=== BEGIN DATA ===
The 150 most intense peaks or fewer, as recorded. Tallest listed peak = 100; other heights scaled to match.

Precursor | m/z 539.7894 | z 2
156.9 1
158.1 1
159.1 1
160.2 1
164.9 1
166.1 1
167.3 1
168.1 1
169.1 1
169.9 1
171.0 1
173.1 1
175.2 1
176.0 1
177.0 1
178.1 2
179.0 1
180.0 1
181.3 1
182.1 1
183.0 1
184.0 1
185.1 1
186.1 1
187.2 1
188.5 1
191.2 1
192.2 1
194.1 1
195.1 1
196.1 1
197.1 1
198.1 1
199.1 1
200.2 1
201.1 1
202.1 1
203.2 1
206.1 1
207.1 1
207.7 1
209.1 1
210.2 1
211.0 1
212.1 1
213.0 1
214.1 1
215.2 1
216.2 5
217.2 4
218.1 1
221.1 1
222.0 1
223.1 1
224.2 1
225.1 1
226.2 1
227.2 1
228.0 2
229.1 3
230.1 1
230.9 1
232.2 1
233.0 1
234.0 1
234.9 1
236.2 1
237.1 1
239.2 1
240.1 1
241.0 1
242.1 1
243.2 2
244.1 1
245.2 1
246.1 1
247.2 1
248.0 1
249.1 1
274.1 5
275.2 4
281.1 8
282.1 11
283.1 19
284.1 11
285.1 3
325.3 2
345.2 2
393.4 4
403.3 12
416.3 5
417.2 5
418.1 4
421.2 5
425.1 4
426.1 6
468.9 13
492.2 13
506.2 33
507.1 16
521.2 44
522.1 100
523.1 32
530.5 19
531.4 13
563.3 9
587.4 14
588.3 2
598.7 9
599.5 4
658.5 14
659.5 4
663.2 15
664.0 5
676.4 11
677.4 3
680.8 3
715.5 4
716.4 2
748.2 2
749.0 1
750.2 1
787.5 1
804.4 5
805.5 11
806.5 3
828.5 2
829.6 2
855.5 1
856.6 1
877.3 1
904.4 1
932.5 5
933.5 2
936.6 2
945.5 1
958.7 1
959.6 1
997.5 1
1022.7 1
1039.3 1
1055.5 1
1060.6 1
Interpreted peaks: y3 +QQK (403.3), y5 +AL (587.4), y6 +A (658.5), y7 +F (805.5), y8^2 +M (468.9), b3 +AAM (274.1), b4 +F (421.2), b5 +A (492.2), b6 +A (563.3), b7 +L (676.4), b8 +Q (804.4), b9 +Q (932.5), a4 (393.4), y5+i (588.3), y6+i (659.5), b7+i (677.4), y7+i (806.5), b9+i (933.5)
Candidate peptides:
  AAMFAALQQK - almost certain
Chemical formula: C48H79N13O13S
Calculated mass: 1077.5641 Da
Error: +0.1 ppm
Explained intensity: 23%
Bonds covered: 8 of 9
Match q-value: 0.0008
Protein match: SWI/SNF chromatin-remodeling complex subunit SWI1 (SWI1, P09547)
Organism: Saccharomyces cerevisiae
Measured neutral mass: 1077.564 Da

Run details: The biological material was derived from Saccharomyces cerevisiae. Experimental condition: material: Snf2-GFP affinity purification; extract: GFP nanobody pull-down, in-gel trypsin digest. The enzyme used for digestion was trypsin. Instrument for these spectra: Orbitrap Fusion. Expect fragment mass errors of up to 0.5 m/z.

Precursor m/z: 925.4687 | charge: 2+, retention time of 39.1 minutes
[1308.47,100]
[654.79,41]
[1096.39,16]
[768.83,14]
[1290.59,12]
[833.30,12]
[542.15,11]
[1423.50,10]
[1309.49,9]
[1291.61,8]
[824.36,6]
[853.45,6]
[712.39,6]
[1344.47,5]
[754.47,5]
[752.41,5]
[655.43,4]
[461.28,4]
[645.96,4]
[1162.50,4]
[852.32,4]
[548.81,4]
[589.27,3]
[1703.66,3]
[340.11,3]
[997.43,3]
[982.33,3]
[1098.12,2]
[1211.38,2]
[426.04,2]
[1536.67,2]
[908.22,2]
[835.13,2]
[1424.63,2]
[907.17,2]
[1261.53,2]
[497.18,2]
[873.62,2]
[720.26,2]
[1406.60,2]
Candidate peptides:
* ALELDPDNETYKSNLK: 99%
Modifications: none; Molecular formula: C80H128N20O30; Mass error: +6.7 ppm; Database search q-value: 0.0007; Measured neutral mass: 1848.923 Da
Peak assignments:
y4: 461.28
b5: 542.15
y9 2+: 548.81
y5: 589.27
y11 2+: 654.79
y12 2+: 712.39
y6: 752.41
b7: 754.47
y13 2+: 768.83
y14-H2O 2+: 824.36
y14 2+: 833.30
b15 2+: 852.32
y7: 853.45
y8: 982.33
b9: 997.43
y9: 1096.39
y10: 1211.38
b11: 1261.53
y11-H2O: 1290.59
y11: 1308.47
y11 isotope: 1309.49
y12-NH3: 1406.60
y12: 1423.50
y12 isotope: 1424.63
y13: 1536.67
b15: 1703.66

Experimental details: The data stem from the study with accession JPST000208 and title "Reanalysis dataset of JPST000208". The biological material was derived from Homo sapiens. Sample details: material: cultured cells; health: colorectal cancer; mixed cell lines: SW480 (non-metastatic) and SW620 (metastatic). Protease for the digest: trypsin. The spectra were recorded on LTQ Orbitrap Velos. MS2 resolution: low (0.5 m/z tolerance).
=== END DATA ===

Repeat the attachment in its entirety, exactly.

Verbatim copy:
The 150 most intense peaks or fewer, as recorded. Tallest listed peak = 100; other heights scaled to match.

Precursor | m/z 539.7894 | z 2
156.9 1
158.1 1
159.1 1
160.2 1
164.9 1
166.1 1
167.3 1
168.1 1
169.1 1
169.9 1
171.0 1
173.1 1
175.2 1
176.0 1
177.0 1
178.1 2
179.0 1
180.0 1
181.3 1
182.1 1
183.0 1
184.0 1
185.1 1
186.1 1
187.2 1
188.5 1
191.2 1
192.2 1
194.1 1
195.1 1
196.1 1
197.1 1
198.1 1
199.1 1
200.2 1
201.1 1
202.1 1
203.2 1
206.1 1
207.1 1
207.7 1
209.1 1
210.2 1
211.0 1
212.1 1
213.0 1
214.1 1
215.2 1
216.2 5
217.2 4
218.1 1
221.1 1
222.0 1
223.1 1
224.2 1
225.1 1
226.2 1
227.2 1
228.0 2
229.1 3
230.1 1
230.9 1
232.2 1
233.0 1
234.0 1
234.9 1
236.2 1
237.1 1
239.2 1
240.1 1
241.0 1
242.1 1
243.2 2
244.1 1
245.2 1
246.1 1
247.2 1
248.0 1
249.1 1
274.1 5
275.2 4
281.1 8
282.1 11
283.1 19
284.1 11
285.1 3
325.3 2
345.2 2
393.4 4
403.3 12
416.3 5
417.2 5
418.1 4
421.2 5
425.1 4
426.1 6
468.9 13
492.2 13
506.2 33
507.1 16
521.2 44
522.1 100
523.1 32
530.5 19
531.4 13
563.3 9
587.4 14
588.3 2
598.7 9
599.5 4
658.5 14
659.5 4
663.2 15
664.0 5
676.4 11
677.4 3
680.8 3
715.5 4
716.4 2
748.2 2
749.0 1
750.2 1
787.5 1
804.4 5
805.5 11
806.5 3
828.5 2
829.6 2
855.5 1
856.6 1
877.3 1
904.4 1
932.5 5
933.5 2
936.6 2
945.5 1
958.7 1
959.6 1
997.5 1
1022.7 1
1039.3 1
1055.5 1
1060.6 1
Interpreted peaks: y3 +QQK (403.3), y5 +AL (587.4), y6 +A (658.5), y7 +F (805.5), y8^2 +M (468.9), b3 +AAM (274.1), b4 +F (421.2), b5 +A (492.2), b6 +A (563.3), b7 +L (676.4), b8 +Q (804.4), b9 +Q (932.5), a4 (393.4), y5+i (588.3), y6+i (659.5), b7+i (677.4), y7+i (806.5), b9+i (933.5)
Candidate peptides:
  AAMFAALQQK - almost certain
Chemical formula: C48H79N13O13S
Calculated mass: 1077.5641 Da
Error: +0.1 ppm
Explained intensity: 23%
Bonds covered: 8 of 9
Match q-value: 0.0008
Protein match: SWI/SNF chromatin-remodeling complex subunit SWI1 (SWI1, P09547)
Organism: Saccharomyces cerevisiae
Measured neutral mass: 1077.564 Da

Run details: The biological material was derived from Saccharomyces cerevisiae. Experimental condition: material: Snf2-GFP affinity purification; extract: GFP nanobody pull-down, in-gel trypsin digest. The enzyme used for digestion was trypsin. Instrument for these spectra: Orbitrap Fusion. Expect fragment mass errors of up to 0.5 m/z.

Precursor m/z: 925.4687 | charge: 2+, retention time of 39.1 minutes
[1308.47,100]
[654.79,41]
[1096.39,16]
[768.83,14]
[1290.59,12]
[833.30,12]
[542.15,11]
[1423.50,10]
[1309.49,9]
[1291.61,8]
[824.36,6]
[853.45,6]
[712.39,6]
[1344.47,5]
[754.47,5]
[752.41,5]
[655.43,4]
[461.28,4]
[645.96,4]
[1162.50,4]
[852.32,4]
[548.81,4]
[589.27,3]
[1703.66,3]
[340.11,3]
[997.43,3]
[982.33,3]
[1098.12,2]
[1211.38,2]
[426.04,2]
[1536.67,2]
[908.22,2]
[835.13,2]
[1424.63,2]
[907.17,2]
[1261.53,2]
[497.18,2]
[873.62,2]
[720.26,2]
[1406.60,2]
Candidate peptides:
* ALELDPDNETYKSNLK: 99%
Modifications: none; Molecular formula: C80H128N20O30; Mass error: +6.7 ppm; Database search q-value: 0.0007; Measured neutral mass: 1848.923 Da
Peak assignments:
y4: 461.28
b5: 542.15
y9 2+: 548.81
y5: 589.27
y11 2+: 654.79
y12 2+: 712.39
y6: 752.41
b7: 754.47
y13 2+: 768.83
y14-H2O 2+: 824.36
y14 2+: 833.30
b15 2+: 852.32
y7: 853.45
y8: 982.33
b9: 997.43
y9: 1096.39
y10: 1211.38
b11: 1261.53
y11-H2O: 1290.59
y11: 1308.47
y11 isotope: 1309.49
y12-NH3: 1406.60
y12: 1423.50
y12 isotope: 1424.63
y13: 1536.67
b15: 1703.66

Experimental details: The data stem from the study with accession JPST000208 and title "Reanalysis dataset of JPST000208". The biological material was derived from Homo sapiens. Sample details: material: cultured cells; health: colorectal cancer; mixed cell lines: SW480 (non-metastatic) and SW620 (metastatic). Protease for the digest: trypsin. The spectra were recorded on LTQ Orbitrap Velos. MS2 resolution: low (0.5 m/z tolerance).